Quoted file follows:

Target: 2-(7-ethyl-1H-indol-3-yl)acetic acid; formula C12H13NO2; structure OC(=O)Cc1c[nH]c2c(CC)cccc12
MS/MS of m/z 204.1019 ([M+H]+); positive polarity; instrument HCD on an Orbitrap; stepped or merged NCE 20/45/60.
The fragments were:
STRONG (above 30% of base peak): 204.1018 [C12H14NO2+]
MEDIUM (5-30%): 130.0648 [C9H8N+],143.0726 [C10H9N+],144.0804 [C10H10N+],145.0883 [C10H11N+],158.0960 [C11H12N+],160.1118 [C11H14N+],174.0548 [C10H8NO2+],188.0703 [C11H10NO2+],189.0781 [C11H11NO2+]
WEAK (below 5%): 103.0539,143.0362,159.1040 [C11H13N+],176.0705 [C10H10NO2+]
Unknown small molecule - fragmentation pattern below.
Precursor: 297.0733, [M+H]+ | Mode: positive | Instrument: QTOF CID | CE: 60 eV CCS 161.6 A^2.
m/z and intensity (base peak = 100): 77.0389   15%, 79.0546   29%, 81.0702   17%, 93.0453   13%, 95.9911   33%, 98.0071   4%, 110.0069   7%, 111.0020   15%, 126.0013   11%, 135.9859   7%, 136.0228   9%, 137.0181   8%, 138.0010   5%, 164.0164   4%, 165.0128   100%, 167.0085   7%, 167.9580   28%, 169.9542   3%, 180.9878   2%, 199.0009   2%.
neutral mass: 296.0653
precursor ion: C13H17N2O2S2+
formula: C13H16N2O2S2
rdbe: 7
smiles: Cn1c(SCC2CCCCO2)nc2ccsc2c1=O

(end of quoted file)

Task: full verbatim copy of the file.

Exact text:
Target: 2-(7-ethyl-1H-indol-3-yl)acetic acid; formula C12H13NO2; structure OC(=O)Cc1c[nH]c2c(CC)cccc12
MS/MS of m/z 204.1019 ([M+H]+); positive polarity; instrument HCD on an Orbitrap; stepped or merged NCE 20/45/60.
The fragments were:
STRONG (above 30% of base peak): 204.1018 [C12H14NO2+]
MEDIUM (5-30%): 130.0648 [C9H8N+],143.0726 [C10H9N+],144.0804 [C10H10N+],145.0883 [C10H11N+],158.0960 [C11H12N+],160.1118 [C11H14N+],174.0548 [C10H8NO2+],188.0703 [C11H10NO2+],189.0781 [C11H11NO2+]
WEAK (below 5%): 103.0539,143.0362,159.1040 [C11H13N+],176.0705 [C10H10NO2+]
Unknown small molecule - fragmentation pattern below.
Precursor: 297.0733, [M+H]+ | Mode: positive | Instrument: QTOF CID | CE: 60 eV CCS 161.6 A^2.
m/z and intensity (base peak = 100): 77.0389   15%, 79.0546   29%, 81.0702   17%, 93.0453   13%, 95.9911   33%, 98.0071   4%, 110.0069   7%, 111.0020   15%, 126.0013   11%, 135.9859   7%, 136.0228   9%, 137.0181   8%, 138.0010   5%, 164.0164   4%, 165.0128   100%, 167.0085   7%, 167.9580   28%, 169.9542   3%, 180.9878   2%, 199.0009   2%.
neutral mass: 296.0653
precursor ion: C13H17N2O2S2+
formula: C13H16N2O2S2
rdbe: 7
smiles: Cn1c(SCC2CCCCO2)nc2ccsc2c1=O